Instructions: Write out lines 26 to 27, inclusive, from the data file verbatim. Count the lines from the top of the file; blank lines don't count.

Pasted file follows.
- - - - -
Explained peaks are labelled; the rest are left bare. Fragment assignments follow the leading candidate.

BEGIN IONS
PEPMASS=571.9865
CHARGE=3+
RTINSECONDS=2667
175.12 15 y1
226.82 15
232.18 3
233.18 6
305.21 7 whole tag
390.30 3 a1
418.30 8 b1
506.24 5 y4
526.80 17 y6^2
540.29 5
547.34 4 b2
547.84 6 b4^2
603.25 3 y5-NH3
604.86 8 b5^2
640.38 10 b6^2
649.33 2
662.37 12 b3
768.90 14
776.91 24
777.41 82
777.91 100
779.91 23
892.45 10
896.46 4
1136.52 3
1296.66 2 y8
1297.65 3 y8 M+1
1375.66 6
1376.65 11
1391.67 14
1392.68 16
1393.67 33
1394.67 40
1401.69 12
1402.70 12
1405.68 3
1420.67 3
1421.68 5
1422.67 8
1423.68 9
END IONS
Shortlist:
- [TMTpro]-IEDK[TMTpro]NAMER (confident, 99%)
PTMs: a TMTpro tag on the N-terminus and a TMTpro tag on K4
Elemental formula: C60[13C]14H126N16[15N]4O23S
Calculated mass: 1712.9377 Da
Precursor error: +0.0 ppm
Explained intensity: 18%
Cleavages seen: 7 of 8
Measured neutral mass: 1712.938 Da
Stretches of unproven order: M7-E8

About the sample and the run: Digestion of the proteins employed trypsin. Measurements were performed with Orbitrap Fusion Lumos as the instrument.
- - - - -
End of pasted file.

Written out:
777.91 100
779.91 23